Harbine said Held gave an example of the broad impacts of the state’s policies on climate reviews, and this case provided a specific example.

“I would just urge that whether the issue is resolved in this case or in Held – or in both, which we think is most appropriate – that it be done in a manner that prevents the constitutional infringement that would be caused when that plant begins operating and emitting greenhouse gas emissions before those emissions have been studied by DEQ,” she said.

The Supreme Court generally takes no immediate action after an oral argument, and that was again the case Wednesday.

Laurel Plant Capitol Rally

Jonathon Ambarian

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Attendees hold signs protesting against NorthWestern Energy’s planned power plant near Laurel, during a May 15, 2024, rally organized by Northern Plains Resource Council.

After the hearing, the conservation group Northern Plains Resource Council held a rally at the State Capitol, saying the possible impacts of the Laurel plant’s emissions need to be taken into account.

Those in attendance chanted “Clean and healthful; it’s our right!” – referring to the Montana Constitution’s guarantee of a “clean and healthful environment.”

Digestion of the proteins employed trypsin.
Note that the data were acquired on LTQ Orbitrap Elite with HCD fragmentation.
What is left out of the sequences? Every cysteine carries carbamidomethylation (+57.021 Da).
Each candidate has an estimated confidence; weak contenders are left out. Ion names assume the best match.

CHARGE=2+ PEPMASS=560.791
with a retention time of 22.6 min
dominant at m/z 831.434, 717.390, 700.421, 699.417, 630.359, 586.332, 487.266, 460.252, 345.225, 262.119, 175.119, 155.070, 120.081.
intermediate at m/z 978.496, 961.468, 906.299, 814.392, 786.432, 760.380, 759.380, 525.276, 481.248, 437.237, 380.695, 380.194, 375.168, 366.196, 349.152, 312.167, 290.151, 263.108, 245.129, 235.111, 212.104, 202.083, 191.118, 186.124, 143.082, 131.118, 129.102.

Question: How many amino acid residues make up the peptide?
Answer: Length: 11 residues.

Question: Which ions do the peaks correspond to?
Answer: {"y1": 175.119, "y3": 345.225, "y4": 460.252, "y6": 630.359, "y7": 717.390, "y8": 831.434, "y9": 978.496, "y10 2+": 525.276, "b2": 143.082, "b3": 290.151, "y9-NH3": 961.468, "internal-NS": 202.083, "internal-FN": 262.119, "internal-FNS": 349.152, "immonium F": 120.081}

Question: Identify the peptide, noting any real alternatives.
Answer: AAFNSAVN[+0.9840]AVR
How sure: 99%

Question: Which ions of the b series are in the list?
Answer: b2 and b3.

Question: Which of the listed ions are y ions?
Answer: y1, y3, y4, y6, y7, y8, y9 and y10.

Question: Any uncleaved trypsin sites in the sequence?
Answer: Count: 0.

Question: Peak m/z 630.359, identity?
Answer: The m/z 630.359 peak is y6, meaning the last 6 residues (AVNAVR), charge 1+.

Mary Fitzpatrick, a Northern Plains member, said people in Laurel and downwind of the plant in Billings have concerns about the potential health effects. MTN asked her what she thought would have changed if DEQ had taken a closer look at the plant’s greenhouse gas emissions.

“It’s hard to say – you know, just listening to the arguments, I got the impression that, possibly, nothing – except that we would know,” she said. “You can’t manage or change what you don’t measure.”

John Hines, NorthWestern’s vice president of supply and Montana government affairs, said the company sees the capacity of the Yellowstone County Generating Station as critical to make sure they can keep serving customers when other resources aren’t available. He said solar and wind production tends to be more unreliable during extreme weather, and that the company will be forced to pay more to purchase power on the open market if it doesn’t have a on-demand generation facility like this.